Tag Archives: campaign finance

Breadcrumbs: Notes on Russian donations to American politicians

Dallas Morning News: December 15, 2017

“McConnell surely knew as a participant in high level intelligence briefings in 2016 that our electoral process was under attack by the Russians. Two weeks after the Department of Homeland Security and the Office of the Director of National Intelligence issued a joint statement in October 2016 that the Russian government had directed the effort to interfere in our electoral process, McConnell’s PAC accepted a $1 million donation from Blavatnik’s AI-Altep Holdings. The PAC took another $1 million from Blavatnik’s AI-Altep Holdings on March 30, 2017, just 10 days after former FBI Director James Comey publicly testified before the House Intelligence Committee about Russia’s interference in the election.”

I’m poking around into the FEC reports for 2016, and some reports from 2017.  This really isn’t a “blog post” in the standard sense.  It’s more like a log of information from the poking.

I just find it interesting that McConnell accepted the Blavatnik donation AFTER he’d been briefed on Russian interference.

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Rep. Mark Amodei and the GOP Big Bank Pacification Program

Amodei 3Nevada Congressman Mark Amodei (R-NV2) is pleased with the Republican version of the House Financial Services Committee and Appropriations Committee 2015 version of a budget for the Department of Justice, the SEC, and the Department of the Treasury.   The Big Banks and Wall Street Players are pleased with it too.  They should be, part of the bill is straight out of the Financial Sector Playbook, one being implemented by Eugene Scalia’s law firm to gut the Dodd Frank Act for financial regulation.   A little background is in order.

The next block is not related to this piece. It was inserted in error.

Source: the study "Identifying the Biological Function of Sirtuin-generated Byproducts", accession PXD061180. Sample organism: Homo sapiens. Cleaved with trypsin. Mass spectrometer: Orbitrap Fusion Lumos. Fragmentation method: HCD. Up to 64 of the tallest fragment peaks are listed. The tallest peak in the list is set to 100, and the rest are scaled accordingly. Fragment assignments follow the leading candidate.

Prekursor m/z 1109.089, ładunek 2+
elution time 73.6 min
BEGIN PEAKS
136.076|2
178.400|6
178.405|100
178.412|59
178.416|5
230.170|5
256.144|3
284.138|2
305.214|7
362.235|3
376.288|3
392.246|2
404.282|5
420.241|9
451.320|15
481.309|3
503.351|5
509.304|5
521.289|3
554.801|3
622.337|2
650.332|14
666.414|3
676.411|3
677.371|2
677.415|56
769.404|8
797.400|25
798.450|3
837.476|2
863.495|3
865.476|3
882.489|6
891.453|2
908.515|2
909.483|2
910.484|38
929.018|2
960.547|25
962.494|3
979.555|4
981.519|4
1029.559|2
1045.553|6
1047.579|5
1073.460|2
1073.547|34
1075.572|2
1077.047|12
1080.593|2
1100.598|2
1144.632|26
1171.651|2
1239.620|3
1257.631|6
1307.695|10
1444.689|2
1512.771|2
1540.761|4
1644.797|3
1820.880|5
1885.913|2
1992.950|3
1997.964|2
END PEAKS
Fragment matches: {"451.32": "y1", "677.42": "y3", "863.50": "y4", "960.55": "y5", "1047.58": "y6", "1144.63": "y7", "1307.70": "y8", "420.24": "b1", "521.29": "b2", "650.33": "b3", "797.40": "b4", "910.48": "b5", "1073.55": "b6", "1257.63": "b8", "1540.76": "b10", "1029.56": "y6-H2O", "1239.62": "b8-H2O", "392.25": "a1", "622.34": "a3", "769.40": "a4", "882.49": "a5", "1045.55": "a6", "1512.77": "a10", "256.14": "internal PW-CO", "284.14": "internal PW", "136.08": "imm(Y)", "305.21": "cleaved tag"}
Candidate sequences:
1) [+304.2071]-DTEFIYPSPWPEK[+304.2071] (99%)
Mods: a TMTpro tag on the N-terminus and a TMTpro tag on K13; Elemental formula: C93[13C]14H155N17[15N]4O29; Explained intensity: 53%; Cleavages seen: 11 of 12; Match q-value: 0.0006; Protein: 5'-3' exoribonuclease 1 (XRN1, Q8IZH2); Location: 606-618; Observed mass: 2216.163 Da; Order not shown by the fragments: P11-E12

The Back Story

The recovery from the latest Recession has been impressive, but perhaps not what it could have been had not some Austerianism crept into the mixture.  Public sector employment (teachers, social worker, firefighters, law enforcement….) is trailing or declining in some areas. Private sector employment has done well.

The Department of Labor issued its “employment situation report” six days ago, in which we discovered 288,000 jobs were created, and the unemployment rate is now 6.1%.  [DoL]

Private Sector Job Growth

About the same time, the St. Louis Federal Reserve tracked corporate profits (after tax) currently at $1,906.8 billion. [FRED] The graph looks like this:

Corporate ProfitsThe data points indicate a recovery for the private sector which took a pounding during the Recession but have bounced back quite nicely. Even during the Recession, corporate profits did not fall below levels seen during the period from 1980 to 2000.

The good news is, obviously, that the economy has generated private sector jobs in positive territory for the last 52 months, which should be tempered by watching corporate activities very closely — given the propensity of the financial sector to create booms/busts of increasingly volatile proportions.  There is also the no-so-small question of corporate hoarding. (A matter for another day.)

What’s happened since those days, not so long ago, when ‘irrational exuberance for asset classes and insane valuations” ran amok an crashed the U.S. economy?  When Wall Street creates new vocabulary like “Quantum Entanglement Trading,” some ears need to perk up.  The argument that faster trading combined with new technologies is nothing new under the Sun is perfectly plausible, what is less comprehensible are terms like Dark Pools, upon which some light cast upon Barclay’s transactions is less than pleasing. [BusWeek]

Even less pleasing was the moment when Goldman Sachs “lost control” of its Dark Pool, and Goldman “lost oversight of what was happening in their dark pool and it ended up that a number of people had trades settled at less than best national price.” [Forbes]

The Dodd Frank Act was supposed to rein in some of these excesses, and to give investors more power to insure they were trading “at the best national price.” It was also supposed to put the brakes on some of the more egregious activities in derivative trading.  The Wall Street boys figured out a way around that too: